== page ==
First, MS-13 is a nexus of crime, race, and immigration—three issues that fire up Trump’s supporters. The gang is non-white, violent and dangerous, and composed significantly of immigrants. Despite its outsize reputation, it’s actually comparatively smaller than other famous gangs, such as the Crips and Bloods, and commits fewer murders than those larger groups, too. But MS-13 is the perfect foil for Trump (and his supporters) in speeches and tweets. Speaking about ICE as if it’s practically a band of commandos, liberating whole towns, helps instill the panic that Trump likes to sow and allows him to posture as a war president—a status commanders in chief have sought for decades.

Second, ICE is a more useful vehicle for Trump’s MS-13 rhetoric than other immigration-related agencies. Trump once romanced Customs and Border Protection, another agency under the umbrella of the Department of Homeland Security. The Border Patrol agents’ union endorsed Trump in the 2016 election, much to his delight. But more recently there’s been tension between the president and the rank-and-file. The union’s head has been critical of Trump’s deployment of the National Guard to the border. By contrast, the acting chief of ICE, Tom Homan, was one of the most outspoken immigration hardliners and backers of the president’s stances in the administration before he retired last week.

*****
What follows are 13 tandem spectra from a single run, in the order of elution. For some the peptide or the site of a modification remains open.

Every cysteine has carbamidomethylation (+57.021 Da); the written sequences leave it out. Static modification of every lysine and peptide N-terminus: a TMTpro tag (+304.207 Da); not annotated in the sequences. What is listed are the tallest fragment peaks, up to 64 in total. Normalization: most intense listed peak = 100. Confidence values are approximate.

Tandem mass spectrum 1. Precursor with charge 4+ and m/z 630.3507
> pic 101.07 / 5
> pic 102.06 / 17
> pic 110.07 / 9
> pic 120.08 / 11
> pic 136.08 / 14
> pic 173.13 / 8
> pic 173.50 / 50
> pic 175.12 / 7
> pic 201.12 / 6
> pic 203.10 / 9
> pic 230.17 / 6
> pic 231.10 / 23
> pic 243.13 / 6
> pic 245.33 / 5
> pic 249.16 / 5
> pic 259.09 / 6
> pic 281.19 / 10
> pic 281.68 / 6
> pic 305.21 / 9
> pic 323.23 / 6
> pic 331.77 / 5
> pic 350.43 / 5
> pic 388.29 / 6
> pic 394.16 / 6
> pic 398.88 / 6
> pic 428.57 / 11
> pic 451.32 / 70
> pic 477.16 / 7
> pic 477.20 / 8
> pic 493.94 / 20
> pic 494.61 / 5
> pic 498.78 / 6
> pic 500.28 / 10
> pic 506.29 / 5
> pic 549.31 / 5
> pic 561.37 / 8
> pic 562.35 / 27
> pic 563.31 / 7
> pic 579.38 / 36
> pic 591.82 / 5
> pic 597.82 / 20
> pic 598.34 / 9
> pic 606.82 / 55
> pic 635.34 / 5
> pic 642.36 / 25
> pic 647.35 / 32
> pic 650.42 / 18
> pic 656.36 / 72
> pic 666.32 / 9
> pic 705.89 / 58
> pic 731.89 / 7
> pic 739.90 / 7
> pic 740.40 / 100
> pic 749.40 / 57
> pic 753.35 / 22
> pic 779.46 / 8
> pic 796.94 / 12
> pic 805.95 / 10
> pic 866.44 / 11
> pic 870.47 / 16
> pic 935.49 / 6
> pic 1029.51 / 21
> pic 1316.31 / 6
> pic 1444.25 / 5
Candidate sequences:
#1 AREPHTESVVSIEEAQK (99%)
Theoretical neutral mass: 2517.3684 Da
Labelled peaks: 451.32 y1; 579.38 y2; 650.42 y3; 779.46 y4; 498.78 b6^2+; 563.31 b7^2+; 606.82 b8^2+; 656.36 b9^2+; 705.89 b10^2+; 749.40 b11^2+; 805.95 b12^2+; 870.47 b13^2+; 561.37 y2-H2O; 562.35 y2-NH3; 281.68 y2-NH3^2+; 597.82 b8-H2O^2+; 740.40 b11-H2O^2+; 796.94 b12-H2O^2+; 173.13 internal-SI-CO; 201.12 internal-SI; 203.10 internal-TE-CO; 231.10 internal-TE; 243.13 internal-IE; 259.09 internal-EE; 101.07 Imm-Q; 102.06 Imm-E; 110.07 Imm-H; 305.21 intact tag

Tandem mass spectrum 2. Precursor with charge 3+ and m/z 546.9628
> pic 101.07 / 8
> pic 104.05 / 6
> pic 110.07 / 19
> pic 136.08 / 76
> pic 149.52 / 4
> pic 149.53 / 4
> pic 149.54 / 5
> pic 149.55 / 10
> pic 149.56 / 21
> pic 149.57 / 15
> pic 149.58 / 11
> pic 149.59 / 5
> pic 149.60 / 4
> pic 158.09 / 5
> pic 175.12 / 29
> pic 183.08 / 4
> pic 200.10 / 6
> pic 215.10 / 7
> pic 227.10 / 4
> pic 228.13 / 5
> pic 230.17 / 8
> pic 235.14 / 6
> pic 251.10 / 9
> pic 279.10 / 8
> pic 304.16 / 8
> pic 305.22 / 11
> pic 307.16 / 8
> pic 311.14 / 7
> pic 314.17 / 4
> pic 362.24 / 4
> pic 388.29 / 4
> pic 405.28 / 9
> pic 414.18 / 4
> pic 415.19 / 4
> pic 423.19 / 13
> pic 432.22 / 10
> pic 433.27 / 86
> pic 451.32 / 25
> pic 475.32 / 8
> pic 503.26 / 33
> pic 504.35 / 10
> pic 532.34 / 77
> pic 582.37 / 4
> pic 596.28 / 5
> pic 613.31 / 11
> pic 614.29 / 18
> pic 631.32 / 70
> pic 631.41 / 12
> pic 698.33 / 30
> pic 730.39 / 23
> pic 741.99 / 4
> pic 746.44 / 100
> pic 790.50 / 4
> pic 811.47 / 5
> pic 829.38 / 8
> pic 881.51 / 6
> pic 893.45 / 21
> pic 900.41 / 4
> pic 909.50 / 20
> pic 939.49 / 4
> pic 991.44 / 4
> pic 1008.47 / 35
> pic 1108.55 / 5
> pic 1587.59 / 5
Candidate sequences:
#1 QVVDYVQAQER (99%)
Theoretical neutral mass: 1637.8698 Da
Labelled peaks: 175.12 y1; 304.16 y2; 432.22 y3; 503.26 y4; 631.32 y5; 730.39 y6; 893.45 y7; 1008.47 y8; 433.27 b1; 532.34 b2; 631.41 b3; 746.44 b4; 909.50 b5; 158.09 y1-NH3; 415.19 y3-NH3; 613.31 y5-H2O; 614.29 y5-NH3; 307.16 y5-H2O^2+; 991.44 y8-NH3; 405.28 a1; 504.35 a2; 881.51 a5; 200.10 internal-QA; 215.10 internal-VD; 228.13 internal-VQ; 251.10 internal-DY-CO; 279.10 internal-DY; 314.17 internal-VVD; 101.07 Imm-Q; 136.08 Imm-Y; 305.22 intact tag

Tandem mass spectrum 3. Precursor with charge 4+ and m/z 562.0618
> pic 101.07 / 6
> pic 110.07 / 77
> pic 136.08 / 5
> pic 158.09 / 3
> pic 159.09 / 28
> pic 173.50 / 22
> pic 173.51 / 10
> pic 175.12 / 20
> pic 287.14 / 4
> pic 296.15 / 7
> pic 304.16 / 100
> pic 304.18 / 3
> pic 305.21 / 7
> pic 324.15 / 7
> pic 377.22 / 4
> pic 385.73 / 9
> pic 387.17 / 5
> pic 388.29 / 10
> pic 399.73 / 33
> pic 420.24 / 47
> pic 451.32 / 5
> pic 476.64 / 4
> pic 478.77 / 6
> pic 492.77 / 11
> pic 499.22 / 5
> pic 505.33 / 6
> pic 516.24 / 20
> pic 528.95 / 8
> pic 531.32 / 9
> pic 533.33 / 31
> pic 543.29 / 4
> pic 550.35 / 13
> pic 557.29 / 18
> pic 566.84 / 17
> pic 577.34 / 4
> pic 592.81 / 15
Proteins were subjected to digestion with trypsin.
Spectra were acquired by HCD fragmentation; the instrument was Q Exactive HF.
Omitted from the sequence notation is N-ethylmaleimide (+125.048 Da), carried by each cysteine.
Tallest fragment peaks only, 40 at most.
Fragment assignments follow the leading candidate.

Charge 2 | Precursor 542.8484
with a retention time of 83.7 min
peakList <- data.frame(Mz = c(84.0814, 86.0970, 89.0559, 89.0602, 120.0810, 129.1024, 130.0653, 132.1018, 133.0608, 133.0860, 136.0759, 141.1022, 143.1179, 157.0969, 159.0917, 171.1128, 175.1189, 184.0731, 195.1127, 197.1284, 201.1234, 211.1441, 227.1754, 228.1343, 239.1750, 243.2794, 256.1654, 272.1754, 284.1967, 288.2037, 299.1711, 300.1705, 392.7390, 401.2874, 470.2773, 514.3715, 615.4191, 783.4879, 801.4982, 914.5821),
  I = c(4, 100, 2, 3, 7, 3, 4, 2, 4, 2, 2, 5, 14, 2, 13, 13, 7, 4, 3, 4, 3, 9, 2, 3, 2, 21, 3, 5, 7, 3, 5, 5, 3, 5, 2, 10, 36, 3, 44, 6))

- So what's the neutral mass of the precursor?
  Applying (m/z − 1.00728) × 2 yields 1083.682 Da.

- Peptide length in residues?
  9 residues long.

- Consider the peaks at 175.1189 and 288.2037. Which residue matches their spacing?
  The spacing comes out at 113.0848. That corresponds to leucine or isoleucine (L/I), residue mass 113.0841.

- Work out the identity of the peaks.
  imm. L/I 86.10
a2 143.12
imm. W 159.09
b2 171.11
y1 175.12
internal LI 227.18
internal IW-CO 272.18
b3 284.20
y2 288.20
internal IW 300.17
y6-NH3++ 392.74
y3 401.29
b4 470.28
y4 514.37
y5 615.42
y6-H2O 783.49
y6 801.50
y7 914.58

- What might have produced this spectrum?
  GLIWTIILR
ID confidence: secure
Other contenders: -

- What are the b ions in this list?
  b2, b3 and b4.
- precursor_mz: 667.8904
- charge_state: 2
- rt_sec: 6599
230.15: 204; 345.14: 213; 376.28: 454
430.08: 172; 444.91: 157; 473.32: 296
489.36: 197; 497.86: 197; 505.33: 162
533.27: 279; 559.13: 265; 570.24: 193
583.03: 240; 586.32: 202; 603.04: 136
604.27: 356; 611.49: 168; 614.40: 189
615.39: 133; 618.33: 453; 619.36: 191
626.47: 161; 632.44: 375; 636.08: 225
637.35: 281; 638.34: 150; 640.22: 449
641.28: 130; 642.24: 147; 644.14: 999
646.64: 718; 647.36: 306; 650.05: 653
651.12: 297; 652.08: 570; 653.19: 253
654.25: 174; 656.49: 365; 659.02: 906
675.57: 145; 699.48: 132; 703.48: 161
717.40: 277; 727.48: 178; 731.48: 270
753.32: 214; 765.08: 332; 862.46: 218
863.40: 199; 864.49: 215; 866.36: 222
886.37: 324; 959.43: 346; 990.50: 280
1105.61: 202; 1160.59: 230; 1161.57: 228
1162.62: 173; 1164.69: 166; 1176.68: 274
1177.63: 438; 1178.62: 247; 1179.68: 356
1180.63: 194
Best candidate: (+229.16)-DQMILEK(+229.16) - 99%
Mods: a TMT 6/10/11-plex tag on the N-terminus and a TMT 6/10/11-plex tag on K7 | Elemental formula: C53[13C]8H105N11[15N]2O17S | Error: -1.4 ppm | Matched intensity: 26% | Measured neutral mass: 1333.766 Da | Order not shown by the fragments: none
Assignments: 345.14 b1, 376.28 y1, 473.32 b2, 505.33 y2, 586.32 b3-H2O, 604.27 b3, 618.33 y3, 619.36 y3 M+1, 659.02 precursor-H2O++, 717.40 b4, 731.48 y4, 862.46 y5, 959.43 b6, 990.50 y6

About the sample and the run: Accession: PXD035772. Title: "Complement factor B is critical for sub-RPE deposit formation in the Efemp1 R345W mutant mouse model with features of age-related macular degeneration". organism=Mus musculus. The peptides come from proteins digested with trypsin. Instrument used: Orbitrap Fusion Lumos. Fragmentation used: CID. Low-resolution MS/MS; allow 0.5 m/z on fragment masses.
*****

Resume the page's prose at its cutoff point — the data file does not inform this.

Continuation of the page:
Third, fudging what exactly ICE does is useful in Trump’s partisan battles with Democrats. Trump tweeted on Sunday, for example, that “The Liberal Left, also known as the Democrats, want to get rid of ICE, who do a fantastic job, and want Open Borders. Crime would be rampant and uncontrollable!” There is, in fact, a faction among Democrats that is advocating for ICE abolition, but it’s hardly the whole party. The president is also conflating ICE’s abolition with an open-borders policy, when most Democrats (though, again, not all) do not support open borders, and when it is CBP, not ICE, that bears primary responsibility for watching the borders. ICE’s mandate is deportation investigations mostly within the country. It was created from parts of several predecessor agencies in 2003, as part of a post-9/11 reorganization of the federal government.